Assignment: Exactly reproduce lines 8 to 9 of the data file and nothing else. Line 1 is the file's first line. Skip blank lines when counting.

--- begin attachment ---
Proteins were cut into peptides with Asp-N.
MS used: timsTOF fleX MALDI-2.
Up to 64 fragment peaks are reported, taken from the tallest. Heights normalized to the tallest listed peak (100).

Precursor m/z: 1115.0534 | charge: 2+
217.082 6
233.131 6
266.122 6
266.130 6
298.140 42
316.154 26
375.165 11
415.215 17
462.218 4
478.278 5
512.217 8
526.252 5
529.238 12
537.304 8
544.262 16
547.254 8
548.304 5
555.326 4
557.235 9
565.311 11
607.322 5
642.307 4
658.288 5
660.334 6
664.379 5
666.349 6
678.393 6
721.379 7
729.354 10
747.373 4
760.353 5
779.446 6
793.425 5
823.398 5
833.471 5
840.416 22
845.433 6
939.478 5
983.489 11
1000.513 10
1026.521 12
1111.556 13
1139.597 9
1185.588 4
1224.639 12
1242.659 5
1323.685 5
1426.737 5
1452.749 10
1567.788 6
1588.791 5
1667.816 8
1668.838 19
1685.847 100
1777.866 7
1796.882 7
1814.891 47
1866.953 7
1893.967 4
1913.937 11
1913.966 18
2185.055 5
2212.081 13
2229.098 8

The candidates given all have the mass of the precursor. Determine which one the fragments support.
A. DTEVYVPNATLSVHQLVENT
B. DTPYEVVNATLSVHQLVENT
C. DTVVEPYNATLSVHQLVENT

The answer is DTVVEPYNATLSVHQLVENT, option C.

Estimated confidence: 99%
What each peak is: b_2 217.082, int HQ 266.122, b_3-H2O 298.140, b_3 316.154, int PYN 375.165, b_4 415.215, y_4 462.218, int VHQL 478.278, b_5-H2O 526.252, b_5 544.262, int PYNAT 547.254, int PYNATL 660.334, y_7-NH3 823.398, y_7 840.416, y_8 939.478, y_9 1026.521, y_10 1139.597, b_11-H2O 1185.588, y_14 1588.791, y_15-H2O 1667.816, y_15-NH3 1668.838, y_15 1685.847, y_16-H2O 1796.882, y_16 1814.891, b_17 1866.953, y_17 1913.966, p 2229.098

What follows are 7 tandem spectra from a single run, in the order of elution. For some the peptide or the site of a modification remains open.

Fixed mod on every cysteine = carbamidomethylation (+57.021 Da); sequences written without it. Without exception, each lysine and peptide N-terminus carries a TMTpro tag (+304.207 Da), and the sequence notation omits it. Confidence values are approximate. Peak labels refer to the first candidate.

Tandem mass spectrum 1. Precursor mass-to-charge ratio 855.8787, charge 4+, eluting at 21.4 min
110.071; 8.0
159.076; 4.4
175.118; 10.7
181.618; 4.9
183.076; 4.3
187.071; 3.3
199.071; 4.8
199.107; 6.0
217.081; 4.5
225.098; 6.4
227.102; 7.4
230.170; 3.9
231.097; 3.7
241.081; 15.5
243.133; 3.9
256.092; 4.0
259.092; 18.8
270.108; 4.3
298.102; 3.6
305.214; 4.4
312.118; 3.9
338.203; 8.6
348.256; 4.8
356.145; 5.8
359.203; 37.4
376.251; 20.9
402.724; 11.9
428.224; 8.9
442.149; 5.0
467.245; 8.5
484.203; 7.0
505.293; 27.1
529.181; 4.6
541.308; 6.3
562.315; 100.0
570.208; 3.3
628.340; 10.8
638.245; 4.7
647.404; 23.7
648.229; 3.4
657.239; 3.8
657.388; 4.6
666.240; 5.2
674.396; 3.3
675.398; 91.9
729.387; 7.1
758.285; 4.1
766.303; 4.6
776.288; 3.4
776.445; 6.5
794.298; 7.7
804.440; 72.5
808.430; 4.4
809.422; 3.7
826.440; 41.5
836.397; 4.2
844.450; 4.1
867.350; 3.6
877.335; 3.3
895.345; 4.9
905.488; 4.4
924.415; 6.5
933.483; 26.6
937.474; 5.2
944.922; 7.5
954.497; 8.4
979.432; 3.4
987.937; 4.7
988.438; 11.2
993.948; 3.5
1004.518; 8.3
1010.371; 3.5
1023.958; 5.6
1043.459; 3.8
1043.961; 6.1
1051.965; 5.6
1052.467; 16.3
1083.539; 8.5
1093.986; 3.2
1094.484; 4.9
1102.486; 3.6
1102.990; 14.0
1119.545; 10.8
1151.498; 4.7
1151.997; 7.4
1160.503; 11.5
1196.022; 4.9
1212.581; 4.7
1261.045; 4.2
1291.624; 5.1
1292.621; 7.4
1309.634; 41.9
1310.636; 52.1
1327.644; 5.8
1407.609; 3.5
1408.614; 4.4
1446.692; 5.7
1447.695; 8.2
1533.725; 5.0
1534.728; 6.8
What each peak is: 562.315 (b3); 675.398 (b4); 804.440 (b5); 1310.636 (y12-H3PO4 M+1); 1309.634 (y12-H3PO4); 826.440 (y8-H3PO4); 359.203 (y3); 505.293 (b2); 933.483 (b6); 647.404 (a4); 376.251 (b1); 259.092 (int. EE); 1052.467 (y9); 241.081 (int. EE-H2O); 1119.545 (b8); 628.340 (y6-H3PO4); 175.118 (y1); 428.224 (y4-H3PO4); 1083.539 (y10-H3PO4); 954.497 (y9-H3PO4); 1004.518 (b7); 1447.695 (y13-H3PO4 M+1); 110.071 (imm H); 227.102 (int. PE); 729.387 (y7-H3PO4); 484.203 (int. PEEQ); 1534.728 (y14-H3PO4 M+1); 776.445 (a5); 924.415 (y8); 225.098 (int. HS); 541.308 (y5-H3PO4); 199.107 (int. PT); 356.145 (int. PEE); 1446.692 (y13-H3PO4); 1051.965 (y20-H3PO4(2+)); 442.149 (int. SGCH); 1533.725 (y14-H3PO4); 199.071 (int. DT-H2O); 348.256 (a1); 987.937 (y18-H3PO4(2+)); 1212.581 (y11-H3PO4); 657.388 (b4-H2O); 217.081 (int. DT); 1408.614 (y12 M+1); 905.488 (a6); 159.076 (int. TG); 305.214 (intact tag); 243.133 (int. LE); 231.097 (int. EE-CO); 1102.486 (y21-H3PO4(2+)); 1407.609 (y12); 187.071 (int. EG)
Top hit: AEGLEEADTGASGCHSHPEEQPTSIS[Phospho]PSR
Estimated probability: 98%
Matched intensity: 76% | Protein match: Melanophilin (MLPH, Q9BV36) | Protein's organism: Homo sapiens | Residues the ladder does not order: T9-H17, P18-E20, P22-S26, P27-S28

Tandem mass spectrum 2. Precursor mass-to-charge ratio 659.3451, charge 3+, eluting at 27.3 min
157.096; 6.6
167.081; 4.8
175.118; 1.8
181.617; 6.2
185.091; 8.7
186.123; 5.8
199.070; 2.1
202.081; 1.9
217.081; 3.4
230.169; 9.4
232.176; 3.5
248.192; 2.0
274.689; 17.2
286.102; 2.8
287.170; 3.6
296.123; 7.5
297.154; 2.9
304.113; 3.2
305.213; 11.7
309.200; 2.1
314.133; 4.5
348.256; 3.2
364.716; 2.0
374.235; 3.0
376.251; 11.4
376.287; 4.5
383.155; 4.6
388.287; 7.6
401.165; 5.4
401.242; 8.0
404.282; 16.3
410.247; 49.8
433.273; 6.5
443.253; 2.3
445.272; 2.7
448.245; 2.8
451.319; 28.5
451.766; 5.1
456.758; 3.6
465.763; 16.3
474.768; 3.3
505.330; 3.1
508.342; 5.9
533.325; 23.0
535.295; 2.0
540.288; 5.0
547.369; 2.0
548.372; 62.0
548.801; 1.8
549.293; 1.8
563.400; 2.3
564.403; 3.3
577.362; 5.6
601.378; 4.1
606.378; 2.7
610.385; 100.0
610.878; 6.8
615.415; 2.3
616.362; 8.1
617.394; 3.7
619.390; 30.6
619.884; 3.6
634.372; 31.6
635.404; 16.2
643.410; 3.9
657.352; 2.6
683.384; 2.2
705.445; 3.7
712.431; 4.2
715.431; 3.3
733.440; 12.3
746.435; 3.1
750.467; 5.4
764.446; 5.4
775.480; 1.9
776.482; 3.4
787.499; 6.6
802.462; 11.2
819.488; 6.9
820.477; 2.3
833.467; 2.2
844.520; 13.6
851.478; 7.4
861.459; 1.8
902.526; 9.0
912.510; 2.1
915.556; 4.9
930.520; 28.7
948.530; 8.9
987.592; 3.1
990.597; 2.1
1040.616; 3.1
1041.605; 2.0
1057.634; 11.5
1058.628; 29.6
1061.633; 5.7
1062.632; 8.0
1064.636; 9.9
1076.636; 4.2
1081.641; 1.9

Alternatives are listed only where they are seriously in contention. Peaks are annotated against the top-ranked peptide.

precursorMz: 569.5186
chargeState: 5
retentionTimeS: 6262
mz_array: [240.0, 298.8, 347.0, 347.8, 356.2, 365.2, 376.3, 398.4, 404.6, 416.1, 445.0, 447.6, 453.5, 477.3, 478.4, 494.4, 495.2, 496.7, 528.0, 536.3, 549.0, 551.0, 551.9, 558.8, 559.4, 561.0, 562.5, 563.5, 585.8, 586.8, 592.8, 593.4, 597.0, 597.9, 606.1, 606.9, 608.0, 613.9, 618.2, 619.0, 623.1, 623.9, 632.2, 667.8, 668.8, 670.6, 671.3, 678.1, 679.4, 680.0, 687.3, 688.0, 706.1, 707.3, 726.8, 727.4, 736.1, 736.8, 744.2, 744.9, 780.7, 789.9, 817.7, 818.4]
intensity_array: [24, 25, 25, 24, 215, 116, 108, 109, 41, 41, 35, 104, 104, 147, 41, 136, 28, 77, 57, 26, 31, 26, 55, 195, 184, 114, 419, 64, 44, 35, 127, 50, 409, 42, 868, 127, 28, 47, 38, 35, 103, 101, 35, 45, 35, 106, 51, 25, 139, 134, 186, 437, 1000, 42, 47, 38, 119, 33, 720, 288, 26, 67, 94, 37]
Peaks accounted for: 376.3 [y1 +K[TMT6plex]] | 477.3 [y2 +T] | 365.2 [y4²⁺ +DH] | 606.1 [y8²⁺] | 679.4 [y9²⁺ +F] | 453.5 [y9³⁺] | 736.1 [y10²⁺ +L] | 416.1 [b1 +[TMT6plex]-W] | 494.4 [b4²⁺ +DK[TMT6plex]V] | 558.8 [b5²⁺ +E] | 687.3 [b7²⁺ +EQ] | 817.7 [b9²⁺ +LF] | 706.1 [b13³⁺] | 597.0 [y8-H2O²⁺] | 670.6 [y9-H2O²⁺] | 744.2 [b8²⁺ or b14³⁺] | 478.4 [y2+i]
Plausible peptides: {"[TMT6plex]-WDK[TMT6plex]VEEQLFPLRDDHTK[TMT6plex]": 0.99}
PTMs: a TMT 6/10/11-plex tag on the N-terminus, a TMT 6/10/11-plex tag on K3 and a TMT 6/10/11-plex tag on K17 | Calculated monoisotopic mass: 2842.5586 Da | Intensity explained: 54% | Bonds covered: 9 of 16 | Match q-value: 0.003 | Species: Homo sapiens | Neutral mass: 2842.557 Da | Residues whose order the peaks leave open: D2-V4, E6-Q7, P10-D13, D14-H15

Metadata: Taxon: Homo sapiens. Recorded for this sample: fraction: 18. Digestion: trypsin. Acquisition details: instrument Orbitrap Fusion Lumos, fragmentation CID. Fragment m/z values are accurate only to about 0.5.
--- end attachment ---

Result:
266.130 6
298.140 42